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Friday, December 09, 2011

Nobody wants a traditional Christmas more than yesterday's teenagers

When your kids are teenagers it's hard to get them very interested in Christmas. They refuse to go to carol services, lie in bed until midday on Christmas morning, nursing the hangovers they've acquired the night before, announce they're starving an hour before the meal is ready and start making appetite-destroying bacon sandwiches, then sit there texting their mates to work out the earliest they can get away from the obligations to hearth and home and reunite in a ravening wolf pack. They appear to have no interest in the simple joys of togetherness and give every appearance of preferring to be with their peers.

But then they leave home and go to "uni" and work, go and live in flats and houses alongside people who often are even less scrupulous about washing up than they are, run out of money in October, endure their first bout of flu away from the consoling arms of mother and generally come face to face with the truth that they're not all that special.

At that point they start becoming very concerned that Christmas is going to be observed according to the rules. They ring home to make sure you've got a tree, find out when it's being decorated, check that nothing unusual is being ordered in the way of food and do everything in their power to make sure that everything is being done "the way we've always done". It's interesting. You only find out about "family tradition" when you depart from it unknowingly and it's generally somebody in their twenties who reminds you of it.

4 comments:

  1. One Christmas when I was younger I was spending it with my girlfriend at the time and her family. My sister was spending Christmas with her boyfriend and their new baby. So my parents were spending it together without guests or children for the first time ever.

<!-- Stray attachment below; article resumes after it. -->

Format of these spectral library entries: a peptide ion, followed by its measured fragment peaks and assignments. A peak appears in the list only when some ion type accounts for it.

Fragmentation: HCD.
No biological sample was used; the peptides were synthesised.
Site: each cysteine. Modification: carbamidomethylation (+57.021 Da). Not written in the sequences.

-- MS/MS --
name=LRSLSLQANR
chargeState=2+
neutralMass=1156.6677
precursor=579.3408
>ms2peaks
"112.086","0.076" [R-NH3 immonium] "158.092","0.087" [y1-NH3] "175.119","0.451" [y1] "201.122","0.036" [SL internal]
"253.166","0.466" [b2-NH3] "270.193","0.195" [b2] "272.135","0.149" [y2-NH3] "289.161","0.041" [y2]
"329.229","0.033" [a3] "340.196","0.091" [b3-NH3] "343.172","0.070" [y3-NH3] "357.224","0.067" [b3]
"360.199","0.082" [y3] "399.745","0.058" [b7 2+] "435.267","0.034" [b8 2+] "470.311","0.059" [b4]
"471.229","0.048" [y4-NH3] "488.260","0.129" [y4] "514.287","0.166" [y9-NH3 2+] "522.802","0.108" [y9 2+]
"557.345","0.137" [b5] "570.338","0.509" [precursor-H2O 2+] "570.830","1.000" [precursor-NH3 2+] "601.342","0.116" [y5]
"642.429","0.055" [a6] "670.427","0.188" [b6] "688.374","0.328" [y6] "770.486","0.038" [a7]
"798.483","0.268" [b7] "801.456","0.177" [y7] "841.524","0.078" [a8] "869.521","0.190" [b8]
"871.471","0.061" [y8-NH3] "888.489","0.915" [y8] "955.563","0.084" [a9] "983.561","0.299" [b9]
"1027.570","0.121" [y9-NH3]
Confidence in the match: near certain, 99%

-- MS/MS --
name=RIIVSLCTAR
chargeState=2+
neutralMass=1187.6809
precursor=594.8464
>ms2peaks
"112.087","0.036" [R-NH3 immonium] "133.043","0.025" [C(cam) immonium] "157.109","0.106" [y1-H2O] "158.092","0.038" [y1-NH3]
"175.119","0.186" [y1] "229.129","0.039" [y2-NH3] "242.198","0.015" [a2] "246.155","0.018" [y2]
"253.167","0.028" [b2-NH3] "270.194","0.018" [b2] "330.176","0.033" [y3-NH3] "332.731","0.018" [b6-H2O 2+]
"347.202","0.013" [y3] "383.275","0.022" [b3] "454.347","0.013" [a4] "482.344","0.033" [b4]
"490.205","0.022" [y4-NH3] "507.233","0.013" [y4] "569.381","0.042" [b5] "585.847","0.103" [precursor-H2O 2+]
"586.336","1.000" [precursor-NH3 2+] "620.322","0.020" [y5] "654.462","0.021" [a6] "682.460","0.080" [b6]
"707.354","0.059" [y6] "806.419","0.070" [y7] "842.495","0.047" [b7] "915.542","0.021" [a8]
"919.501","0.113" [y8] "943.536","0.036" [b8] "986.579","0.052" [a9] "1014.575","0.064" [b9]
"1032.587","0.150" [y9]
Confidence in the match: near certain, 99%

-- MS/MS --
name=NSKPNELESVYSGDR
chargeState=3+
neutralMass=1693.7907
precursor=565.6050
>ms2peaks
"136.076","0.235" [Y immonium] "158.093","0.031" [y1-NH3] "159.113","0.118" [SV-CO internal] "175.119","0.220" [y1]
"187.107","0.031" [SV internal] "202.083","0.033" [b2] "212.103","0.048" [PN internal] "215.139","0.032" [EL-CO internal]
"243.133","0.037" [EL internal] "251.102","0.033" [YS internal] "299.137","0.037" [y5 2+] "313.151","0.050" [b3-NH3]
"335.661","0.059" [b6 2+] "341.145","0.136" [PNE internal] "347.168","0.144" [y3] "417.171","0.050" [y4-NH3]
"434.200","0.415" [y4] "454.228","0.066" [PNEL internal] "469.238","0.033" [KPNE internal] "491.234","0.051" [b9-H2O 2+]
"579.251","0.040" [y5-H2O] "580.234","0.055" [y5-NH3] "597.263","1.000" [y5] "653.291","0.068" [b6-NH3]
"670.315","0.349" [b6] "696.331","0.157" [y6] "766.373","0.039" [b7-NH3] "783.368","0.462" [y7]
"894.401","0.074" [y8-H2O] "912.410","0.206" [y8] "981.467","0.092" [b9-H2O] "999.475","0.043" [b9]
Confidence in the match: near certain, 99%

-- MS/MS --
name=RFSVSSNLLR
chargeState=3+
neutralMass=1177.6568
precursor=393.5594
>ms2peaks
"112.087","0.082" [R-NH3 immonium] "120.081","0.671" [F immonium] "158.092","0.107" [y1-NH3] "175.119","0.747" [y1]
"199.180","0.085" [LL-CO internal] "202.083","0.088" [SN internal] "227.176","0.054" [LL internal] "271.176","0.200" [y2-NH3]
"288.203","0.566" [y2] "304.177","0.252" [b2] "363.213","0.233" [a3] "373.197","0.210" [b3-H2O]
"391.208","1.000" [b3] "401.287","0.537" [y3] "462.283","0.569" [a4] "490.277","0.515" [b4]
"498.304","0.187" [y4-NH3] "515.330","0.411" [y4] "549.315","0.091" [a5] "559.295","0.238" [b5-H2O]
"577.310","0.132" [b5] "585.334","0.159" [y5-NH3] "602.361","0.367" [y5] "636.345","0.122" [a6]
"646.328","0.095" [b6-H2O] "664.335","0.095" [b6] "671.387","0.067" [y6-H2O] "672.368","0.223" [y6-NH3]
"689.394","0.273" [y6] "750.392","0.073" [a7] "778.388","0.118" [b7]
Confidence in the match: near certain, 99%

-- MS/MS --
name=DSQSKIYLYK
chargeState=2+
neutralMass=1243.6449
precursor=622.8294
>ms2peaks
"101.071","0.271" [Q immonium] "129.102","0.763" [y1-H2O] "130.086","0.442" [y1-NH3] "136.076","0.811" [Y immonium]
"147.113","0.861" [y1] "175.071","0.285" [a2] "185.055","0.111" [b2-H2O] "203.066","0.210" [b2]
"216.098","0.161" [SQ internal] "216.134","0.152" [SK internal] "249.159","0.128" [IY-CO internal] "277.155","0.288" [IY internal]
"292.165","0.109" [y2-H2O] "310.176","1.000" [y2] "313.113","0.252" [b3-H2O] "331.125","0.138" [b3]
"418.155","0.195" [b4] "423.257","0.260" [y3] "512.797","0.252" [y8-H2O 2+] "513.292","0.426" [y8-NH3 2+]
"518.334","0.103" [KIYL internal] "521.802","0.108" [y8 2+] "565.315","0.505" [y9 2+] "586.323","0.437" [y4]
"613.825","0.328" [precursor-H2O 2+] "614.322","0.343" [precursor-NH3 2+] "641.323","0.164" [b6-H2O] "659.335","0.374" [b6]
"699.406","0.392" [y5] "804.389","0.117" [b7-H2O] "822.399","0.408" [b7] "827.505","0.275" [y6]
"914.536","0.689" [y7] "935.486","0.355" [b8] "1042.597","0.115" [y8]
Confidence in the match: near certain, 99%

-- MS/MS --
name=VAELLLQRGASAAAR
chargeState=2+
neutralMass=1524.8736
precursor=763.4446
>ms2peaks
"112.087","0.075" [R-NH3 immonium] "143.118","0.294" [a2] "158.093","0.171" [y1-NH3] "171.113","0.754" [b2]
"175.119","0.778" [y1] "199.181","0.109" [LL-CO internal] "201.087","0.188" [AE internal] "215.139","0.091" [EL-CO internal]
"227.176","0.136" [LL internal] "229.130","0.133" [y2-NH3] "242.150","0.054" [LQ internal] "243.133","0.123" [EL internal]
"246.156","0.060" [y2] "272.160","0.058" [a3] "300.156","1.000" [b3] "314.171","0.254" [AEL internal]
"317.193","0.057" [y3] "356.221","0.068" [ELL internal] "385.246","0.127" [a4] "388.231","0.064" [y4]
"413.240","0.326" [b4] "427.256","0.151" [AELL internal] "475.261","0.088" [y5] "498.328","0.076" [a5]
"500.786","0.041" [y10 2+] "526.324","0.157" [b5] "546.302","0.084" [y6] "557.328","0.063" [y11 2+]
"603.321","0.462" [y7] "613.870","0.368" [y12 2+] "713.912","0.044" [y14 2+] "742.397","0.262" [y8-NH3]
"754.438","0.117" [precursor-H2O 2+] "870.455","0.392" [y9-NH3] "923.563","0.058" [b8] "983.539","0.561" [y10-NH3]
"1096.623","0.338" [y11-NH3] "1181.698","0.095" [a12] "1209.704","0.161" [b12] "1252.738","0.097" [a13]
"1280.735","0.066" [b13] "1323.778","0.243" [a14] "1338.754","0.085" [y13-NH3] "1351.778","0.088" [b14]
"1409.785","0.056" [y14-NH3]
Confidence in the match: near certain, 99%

I spoke to my mum on Christmas Eve, and I can remember being horrified that they were having curry on Christmas Day. Because, so my mum told me with more than a trace of parental jealousy/bitterness, 'neither of our children can be bothered to spend Christmas with us this year I can't be bothered cooking a full Christmas Dinner.'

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  2. Can't say I ever did that as a student and neither did my children.

    We just assumed, correctly, that life at home would continue in the same old way.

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  3. This will be the first Christmas that the GLW and I will be spending without The Number One Son; we've been invited out on 'the' day and we've got friends coming to us on Boxing Day. So I guess the Whiskey Focus Group' will be holding an extraordinary meeting and that gifts will be opened in a more ad hoc fashion.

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  4. A couple of years ago the wife and I decided that now our girls are in their 20s they should no longer have Xmas stockings. They were horrified at this flouting of the rules. It lasted one year.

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